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Storytime Blog Hop: The Perfect Gift

My backpack–the lightest I could find–sat on the scale I’d borrowed from the pilot, stuffed with all the essential things I’d needed for this survey run and would need for the next. In a pile on the floor nearby were all the things I’d decided to leave behind.

And strewn all across my stripped bunk were the things I still had to decide about.

I had about a pound left to fill. Coming from Earth, that’d been more than enough. I brought just a few keepsakes–a family photo, Grandma’s wedding ring, the shiny silver dip pen my sister gave me as a graduation gift. Little trinkets from the people I wished I could bring with me. The problem, this time, was Gtiki’s rock collection. Or, actually, my rock collection, given to me piece by piece by Gtiki. More than half the items currently occupying my bunk were rocks.

“She knows about the weight limit, too.” The pilot had come to check on me and my dilemma. “Gtiki, I mean. She’ll be pleased that you kept any at all.”

I eyed him. “Think you can let a few ounces slide?”

“Sorry, no. The balance is sensitive, and we’re pushing it with all your samples as it is.”

Which was true. I had shifted as many of Gtiki’s rocks with any geological significance as I could over to my scientific allotment instead of personal. That meant most of the prettier ones were here, waiting for me to choose between them.

“She gave you that many rocks?” The biologist peered in, too, and, between my colleagues and the rocks, my quarters were feeling crowded. “I know we’re not supposed to compare aliens to Earth animals,” she added, though she’d never let this stop her before, “but she is kind of penguin-like. Maybe she’s courting you?”

I held my breath and looked at the pilot–who was also an alien, though not particularly penguin-like–for his opinion on that. I liked Gtiki. I did not like making assumptions about alien cultures, especially based on anything from the biologist.

The pilot cocked his head. “Yes. You didn’t know?”

Good. “I didn’t know.” Maybe I should have suspected, though. There aren’t a lot of cultures where repeatedly giving someone meaningful gifts is rude. And Gtiki knew some of the rocks weren’t relevant to my work…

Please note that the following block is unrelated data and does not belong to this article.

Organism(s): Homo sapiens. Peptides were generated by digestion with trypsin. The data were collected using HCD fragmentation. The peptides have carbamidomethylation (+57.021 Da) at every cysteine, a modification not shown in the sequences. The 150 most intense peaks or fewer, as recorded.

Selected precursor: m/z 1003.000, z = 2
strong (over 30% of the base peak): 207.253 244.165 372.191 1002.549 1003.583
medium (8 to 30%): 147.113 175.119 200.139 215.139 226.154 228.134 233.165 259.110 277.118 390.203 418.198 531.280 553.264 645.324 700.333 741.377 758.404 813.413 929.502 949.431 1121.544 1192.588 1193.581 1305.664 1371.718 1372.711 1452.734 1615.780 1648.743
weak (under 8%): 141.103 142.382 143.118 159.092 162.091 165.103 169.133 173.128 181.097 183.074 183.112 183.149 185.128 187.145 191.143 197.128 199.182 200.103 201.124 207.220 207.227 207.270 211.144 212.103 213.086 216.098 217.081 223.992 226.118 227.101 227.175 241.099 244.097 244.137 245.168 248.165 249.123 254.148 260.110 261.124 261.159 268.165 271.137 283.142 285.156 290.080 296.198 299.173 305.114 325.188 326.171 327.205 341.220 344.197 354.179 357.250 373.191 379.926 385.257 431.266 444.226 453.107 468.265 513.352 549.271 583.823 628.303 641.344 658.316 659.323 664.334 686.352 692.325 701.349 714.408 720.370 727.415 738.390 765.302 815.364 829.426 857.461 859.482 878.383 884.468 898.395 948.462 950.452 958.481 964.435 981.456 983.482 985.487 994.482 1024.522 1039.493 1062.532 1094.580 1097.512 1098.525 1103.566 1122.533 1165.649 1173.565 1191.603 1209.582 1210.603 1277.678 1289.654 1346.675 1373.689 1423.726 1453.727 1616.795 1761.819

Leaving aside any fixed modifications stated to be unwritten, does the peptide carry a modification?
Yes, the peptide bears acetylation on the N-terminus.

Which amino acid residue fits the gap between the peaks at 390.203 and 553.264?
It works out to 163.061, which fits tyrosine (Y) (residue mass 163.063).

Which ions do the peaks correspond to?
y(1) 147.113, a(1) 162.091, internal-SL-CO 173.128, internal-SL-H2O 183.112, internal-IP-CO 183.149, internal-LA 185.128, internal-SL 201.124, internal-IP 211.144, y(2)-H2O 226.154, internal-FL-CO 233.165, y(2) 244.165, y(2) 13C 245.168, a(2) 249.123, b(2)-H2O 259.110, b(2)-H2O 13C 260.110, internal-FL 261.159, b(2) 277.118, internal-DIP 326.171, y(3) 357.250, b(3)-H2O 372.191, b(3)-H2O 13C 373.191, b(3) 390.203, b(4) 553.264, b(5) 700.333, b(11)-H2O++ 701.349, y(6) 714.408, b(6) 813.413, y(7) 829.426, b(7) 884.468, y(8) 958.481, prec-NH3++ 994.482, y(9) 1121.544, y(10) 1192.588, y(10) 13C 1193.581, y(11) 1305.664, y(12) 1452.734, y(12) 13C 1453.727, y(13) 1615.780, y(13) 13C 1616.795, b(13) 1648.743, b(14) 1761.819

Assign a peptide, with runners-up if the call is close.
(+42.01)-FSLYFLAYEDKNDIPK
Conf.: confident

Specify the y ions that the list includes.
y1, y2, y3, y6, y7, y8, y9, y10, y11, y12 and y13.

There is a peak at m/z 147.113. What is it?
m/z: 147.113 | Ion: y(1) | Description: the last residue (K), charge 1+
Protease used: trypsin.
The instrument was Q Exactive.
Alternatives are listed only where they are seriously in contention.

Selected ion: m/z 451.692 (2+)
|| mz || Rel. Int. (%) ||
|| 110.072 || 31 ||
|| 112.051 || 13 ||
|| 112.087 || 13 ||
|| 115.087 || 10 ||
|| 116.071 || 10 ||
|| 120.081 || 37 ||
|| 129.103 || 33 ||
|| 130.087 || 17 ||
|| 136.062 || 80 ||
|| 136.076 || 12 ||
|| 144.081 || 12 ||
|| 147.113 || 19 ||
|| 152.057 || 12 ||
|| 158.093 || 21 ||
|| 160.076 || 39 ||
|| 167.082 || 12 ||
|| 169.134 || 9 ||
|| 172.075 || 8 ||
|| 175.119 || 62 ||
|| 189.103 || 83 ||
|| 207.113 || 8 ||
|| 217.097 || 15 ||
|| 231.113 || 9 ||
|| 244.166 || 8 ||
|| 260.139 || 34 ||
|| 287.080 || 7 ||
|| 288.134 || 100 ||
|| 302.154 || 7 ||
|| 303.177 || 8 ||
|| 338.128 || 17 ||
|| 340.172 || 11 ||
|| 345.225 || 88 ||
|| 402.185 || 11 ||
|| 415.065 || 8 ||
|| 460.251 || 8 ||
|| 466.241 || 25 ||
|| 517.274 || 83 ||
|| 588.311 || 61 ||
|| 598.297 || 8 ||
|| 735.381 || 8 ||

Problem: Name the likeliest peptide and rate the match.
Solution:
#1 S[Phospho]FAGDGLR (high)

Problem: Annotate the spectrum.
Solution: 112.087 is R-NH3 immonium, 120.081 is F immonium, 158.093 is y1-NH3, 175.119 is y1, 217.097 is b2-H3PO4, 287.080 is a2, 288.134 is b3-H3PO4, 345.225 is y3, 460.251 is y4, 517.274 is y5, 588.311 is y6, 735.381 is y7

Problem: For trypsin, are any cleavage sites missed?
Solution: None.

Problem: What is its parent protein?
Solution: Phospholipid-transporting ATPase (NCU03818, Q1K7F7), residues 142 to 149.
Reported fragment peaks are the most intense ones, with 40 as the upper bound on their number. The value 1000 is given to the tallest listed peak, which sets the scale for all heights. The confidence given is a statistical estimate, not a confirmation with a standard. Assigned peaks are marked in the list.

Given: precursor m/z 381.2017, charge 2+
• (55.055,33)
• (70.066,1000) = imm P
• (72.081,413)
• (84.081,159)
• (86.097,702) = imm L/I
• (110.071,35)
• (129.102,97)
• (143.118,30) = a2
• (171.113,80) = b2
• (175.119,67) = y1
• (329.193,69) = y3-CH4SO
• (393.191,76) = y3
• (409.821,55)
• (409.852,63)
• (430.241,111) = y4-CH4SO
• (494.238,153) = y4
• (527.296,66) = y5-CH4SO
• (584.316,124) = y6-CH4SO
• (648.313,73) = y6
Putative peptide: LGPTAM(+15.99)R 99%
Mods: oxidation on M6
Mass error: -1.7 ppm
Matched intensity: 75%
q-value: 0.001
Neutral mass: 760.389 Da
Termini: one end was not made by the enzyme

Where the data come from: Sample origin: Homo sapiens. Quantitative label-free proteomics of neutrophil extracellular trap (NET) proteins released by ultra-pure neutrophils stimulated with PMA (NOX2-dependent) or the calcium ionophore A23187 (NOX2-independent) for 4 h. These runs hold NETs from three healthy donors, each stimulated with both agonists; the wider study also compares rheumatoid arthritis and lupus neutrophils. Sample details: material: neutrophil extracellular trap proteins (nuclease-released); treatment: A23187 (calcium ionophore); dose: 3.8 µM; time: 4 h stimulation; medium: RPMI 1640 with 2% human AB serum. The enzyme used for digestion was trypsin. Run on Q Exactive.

“Either ask her to stop, or give her something back,” the pilot advised. “You’ve left her hanging for months.”

“I will. One thing at a time,” I said. I would definitely respond, but first I had to finish packing. We only had a couple hours before loading, and I had other work to do.

The pilot shrugged and left. The biologist surveyed my rocks once more.

“She likes shiny things,” she said slyly, before she left, too.

Fifteen minutes and several painful decisions later, I had my pack to an ounce under the limit. The remaining items–mostly rocks–were piled up on the mattress, and I was about to seal my pack. And Gtiki showed up in my doorway.

“Oh,” she said, “are you finished packing? I found this and thought you might like it.”

I almost couldn’t bear to look, but I did. And it was an agate, small and smooth. A really lovely specimen, too, with vivid bands of blue-gray and red-orange and white. It’d been polished. She did not just “find” this. I absolutely could not leave this rock behind.

But, small as it was, it was going to put me over the weight limit, which meant I’d have to evict one of my other, carefully-chosen rocks. Though–the pilot said I could give her something back. And the biologist said she likes shiny things.

“It’s gorgeous,” I told Gtiki truthfully. I took it for a better look, which made her chirp and ruffle her feathers cheerfully. Yeah, I had to bring this rock.

“Hang on,” I added, and started rummaging through my pack for anything shiny I could bear to part with that wasn’t also a rock. I even briefly considered Grandma’s ring, given what rings mean to us humans, but that wouldn’t lose me enough weight to add this pretty agate in. And then I found my sister’s pen. 

It was heavy enough to trade out for the rock. It was shiny, if I rubbed off the fingerprints. It… meant a lot to me.

But it was just a pen, and I wasn’t going to forget my sister without it. I could ask her for a new one when we got back to Earth. And Gtiki meant a lot to me, too.

“Here.” I offered her the pen.

She fluffed up immediately, which was cute and also very penguin-like, and I was going to be annoyed at the biologist for a while for pointing that out. She took the pen from my hand very carefully.

“I didn’t think you… I thought… thank you,” she said, holding it reverently with both claw-like hands. “I–I look forward to our time together.”

“Me too,” I said, though I had to wonder what level of commitment I’d just promised. Oh well–one thing at a time. Gtiki drifted away, still clutching the pen like it was as precious to her as it was to me, and I placed the agate in my pack and checked the scale.

It hit the weight limit perfectly.

9 thoughts on “Storytime Blog Hop: The Perfect Gift”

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  4. Very enjoyable! And reminded me of driving to AK with the camper. While preparing for the trip, Michael was obsessing that the weight of the camper and contents would be over our truck’s weight-bearing limit, and a friend of his jokingly said to me, “You should collect all kinds of rocks along the way.” I just smiled. I knew I would and I did. (Truck did not break.) 🙂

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